- Ry Cooder, “Do Re Mi” (from Show Time): Cooder’s cut a couple of versions of Woody Guthrie’s Grapes of Wrath story, but this version from Ry’s first live album edges out the recent (but still vital) take from Live In San Francisco. John Mellencamp’s fiddle-and-dobro version from Folkways: A Vision Shared is a respectable runner-up.
- Bruce Springsteen, “Viva Las Vegas”: A staple of the Boss’ live shows for years, the studio version finds a diamond in Elvis’ latin-tinged chunk of coal. Honorable mention: Springsteen’s transcendent take on Warren Zevon’s “My Ride’s Here” from the posthumous tribute album Enjoy Every Sandwich.
- Asleep at the Wheel, “Route 66”: Ray Benson and the gang find that this classic’s sweet spot is a beat-me-daddy-eight-to-the-bar boogie, halfway between the laid-back swing of Nat King Cole and the revved-up punkabilly of the Rolling Stones.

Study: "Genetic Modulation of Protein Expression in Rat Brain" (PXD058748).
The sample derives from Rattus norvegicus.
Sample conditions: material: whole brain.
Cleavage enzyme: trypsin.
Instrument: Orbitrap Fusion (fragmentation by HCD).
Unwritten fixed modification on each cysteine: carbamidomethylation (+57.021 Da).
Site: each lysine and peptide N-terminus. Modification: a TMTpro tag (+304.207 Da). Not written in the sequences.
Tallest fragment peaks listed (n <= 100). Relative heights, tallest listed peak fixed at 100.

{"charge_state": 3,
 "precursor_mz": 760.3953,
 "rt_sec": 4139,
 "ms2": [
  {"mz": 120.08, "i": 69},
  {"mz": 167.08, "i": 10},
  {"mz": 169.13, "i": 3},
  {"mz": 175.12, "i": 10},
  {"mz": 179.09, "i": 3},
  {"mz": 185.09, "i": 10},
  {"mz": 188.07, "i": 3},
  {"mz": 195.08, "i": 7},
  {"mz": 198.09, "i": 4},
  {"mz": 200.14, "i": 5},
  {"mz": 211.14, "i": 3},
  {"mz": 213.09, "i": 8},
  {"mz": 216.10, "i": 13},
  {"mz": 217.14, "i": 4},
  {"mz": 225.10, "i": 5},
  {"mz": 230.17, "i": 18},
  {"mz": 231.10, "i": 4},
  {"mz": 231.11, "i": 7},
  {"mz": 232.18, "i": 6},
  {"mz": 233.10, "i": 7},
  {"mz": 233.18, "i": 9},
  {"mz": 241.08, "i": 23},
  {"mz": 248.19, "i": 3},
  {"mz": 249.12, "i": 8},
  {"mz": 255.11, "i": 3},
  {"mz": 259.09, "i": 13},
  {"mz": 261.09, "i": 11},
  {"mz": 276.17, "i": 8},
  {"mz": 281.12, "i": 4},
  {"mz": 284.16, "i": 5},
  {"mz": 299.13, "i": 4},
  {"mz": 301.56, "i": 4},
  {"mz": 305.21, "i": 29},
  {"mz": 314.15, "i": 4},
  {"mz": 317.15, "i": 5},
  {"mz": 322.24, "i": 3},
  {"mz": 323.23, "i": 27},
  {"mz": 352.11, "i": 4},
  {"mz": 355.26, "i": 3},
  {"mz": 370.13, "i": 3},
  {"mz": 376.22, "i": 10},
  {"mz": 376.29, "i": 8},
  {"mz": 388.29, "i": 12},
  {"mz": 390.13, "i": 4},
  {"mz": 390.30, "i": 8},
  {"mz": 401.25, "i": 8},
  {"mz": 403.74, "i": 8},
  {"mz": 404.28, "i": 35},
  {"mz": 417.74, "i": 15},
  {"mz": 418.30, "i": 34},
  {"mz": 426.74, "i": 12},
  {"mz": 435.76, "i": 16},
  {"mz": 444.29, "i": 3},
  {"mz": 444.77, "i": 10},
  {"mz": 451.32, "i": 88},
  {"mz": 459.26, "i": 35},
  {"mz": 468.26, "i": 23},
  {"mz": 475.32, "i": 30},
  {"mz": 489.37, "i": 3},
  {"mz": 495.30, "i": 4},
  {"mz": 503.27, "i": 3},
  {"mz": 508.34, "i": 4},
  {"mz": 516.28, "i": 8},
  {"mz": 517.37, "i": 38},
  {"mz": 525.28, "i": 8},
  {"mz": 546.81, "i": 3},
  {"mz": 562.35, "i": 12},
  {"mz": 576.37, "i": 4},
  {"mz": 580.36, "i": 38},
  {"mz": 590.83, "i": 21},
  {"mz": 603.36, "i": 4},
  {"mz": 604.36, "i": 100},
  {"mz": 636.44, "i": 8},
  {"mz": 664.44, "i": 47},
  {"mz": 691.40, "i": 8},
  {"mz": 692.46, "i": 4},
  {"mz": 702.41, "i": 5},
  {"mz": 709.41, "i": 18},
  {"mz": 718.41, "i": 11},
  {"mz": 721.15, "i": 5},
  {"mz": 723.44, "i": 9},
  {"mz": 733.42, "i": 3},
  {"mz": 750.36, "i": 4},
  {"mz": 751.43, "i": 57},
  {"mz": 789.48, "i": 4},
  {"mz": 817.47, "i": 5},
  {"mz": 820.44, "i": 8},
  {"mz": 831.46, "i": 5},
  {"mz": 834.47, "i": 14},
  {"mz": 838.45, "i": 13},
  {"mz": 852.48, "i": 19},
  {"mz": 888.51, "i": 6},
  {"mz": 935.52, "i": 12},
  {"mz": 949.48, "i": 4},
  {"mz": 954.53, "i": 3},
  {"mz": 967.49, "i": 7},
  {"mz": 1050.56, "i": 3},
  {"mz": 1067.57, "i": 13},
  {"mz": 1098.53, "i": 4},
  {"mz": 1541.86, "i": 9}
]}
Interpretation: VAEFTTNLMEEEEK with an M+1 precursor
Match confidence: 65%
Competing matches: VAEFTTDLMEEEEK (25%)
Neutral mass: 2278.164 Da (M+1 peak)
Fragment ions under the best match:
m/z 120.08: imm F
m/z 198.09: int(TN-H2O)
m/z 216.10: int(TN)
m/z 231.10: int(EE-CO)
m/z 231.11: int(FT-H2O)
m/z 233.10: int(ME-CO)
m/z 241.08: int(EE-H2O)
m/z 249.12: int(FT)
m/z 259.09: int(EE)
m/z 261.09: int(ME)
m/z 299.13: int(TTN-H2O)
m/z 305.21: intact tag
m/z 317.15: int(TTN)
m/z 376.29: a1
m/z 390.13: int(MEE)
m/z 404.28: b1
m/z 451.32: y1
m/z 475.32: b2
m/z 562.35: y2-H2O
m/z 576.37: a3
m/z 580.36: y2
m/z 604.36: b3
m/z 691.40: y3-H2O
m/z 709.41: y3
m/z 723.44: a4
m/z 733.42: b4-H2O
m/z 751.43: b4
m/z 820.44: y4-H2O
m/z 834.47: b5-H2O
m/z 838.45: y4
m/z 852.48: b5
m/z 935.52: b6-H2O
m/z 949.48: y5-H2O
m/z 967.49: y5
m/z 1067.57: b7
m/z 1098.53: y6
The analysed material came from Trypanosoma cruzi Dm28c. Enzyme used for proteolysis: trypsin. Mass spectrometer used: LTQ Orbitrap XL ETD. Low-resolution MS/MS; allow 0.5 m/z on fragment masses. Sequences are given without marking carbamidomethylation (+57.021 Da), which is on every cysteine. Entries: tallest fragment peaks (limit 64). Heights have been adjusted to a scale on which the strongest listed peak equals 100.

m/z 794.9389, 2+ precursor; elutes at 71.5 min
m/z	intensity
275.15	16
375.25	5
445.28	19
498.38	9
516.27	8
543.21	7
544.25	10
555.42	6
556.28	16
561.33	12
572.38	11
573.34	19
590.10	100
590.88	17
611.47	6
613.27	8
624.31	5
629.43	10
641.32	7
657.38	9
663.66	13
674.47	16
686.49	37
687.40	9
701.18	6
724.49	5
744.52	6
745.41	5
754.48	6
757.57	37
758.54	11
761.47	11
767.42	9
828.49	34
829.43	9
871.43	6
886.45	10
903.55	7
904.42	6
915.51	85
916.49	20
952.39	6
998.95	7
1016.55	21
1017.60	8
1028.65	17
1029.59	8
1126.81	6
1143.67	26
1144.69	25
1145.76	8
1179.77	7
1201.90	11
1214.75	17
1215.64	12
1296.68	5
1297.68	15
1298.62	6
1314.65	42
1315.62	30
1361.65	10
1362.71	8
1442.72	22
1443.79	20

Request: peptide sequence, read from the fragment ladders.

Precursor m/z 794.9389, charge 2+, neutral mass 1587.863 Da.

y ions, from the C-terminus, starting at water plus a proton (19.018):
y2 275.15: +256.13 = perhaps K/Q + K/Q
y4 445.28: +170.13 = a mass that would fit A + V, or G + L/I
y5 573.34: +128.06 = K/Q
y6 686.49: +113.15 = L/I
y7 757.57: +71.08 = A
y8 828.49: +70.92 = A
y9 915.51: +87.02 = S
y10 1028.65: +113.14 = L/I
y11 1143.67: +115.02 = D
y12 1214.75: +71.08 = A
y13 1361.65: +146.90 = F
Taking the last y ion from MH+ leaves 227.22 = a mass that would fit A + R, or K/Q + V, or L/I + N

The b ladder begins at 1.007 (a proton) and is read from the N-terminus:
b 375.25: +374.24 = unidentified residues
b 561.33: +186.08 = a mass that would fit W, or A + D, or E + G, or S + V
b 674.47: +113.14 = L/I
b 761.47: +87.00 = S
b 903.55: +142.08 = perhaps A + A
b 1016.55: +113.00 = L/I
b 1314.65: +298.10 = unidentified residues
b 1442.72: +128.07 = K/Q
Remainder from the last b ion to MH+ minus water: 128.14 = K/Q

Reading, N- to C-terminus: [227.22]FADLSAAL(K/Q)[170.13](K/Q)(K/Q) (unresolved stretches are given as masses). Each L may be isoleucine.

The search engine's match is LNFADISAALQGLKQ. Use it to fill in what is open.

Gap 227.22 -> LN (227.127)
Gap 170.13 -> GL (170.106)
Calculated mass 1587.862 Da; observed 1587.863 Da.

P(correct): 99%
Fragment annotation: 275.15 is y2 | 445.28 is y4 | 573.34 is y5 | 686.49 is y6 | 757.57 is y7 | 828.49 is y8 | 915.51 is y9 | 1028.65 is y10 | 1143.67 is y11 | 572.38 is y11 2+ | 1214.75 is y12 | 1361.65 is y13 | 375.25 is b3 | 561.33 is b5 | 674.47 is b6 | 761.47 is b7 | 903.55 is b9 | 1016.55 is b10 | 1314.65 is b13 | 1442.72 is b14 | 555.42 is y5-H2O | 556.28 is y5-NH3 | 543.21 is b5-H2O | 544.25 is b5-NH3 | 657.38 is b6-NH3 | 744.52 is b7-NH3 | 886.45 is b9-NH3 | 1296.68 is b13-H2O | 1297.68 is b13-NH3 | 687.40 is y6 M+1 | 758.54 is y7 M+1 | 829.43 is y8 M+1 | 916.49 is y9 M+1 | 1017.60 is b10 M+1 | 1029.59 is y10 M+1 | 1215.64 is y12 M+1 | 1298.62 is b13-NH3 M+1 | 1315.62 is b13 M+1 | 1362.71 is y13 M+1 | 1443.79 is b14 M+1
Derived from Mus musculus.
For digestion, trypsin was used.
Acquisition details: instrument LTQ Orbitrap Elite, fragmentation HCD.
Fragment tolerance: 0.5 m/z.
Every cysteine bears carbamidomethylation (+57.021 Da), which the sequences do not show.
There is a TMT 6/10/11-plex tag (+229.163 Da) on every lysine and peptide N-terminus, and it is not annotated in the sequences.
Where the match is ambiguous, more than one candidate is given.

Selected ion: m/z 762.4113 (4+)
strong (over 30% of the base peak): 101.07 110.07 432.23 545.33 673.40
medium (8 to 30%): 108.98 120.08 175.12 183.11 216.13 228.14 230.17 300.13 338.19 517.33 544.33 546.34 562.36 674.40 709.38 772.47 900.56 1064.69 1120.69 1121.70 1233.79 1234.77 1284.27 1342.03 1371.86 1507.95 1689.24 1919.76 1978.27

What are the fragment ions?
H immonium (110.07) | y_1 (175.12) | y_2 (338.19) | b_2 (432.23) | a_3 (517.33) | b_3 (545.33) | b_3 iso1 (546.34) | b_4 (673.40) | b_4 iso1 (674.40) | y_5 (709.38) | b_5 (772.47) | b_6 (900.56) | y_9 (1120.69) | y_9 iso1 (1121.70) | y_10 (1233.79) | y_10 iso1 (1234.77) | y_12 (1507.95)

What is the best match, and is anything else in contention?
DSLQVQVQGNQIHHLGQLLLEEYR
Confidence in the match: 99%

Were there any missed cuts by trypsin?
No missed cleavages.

- Peter Case, “Travelin’ Light”: Los Lobos supplies the punch in this underappreciated gem off of the former Plimsoul’s The Man With the Blue Post-Modern Impressionistic Guitar.
- Phil Cunningham, “The Wedding“: I was staying with the jaw-dropping Celtic accordionist/keyboardist on the Isle of Skye and heard him put the finishing touches on this atmospheric ballad just before the eponymous event. The perfect blend of song, time, and place.
- Dawes, “When My Time Comes”: No other contemporary band mines the rich genre of California country-rock to better effect, and this anthemic rocker channels Jackson Browne, the Eagles, Mumford & Sons, and the Call’s classic “Let The Day Begin.” Top-down Pacific Coast Highway music at its best.
- Ruth Brown, “As Long As I’m Moving”: The verses make sense only in that alternate universe of the blues cliche, but the chorus is perfect and Miss Rhythm doesn’t miss a lick. And get ready — here comes that sax break.
- Paul Simon, “Boy In The Bubble”: All of the glorious possibilities of world music are delivered in this song’s first 16 bars. This song, the first track off of Simon’s epochal Graceland album, absolutely blew out of speakers in 1986, and time hasn’t diminished this song’s power. First runner-up goes not to the album’s eponymous track but to “The Obvious Child” from the followup, The Rhythm of the Saints.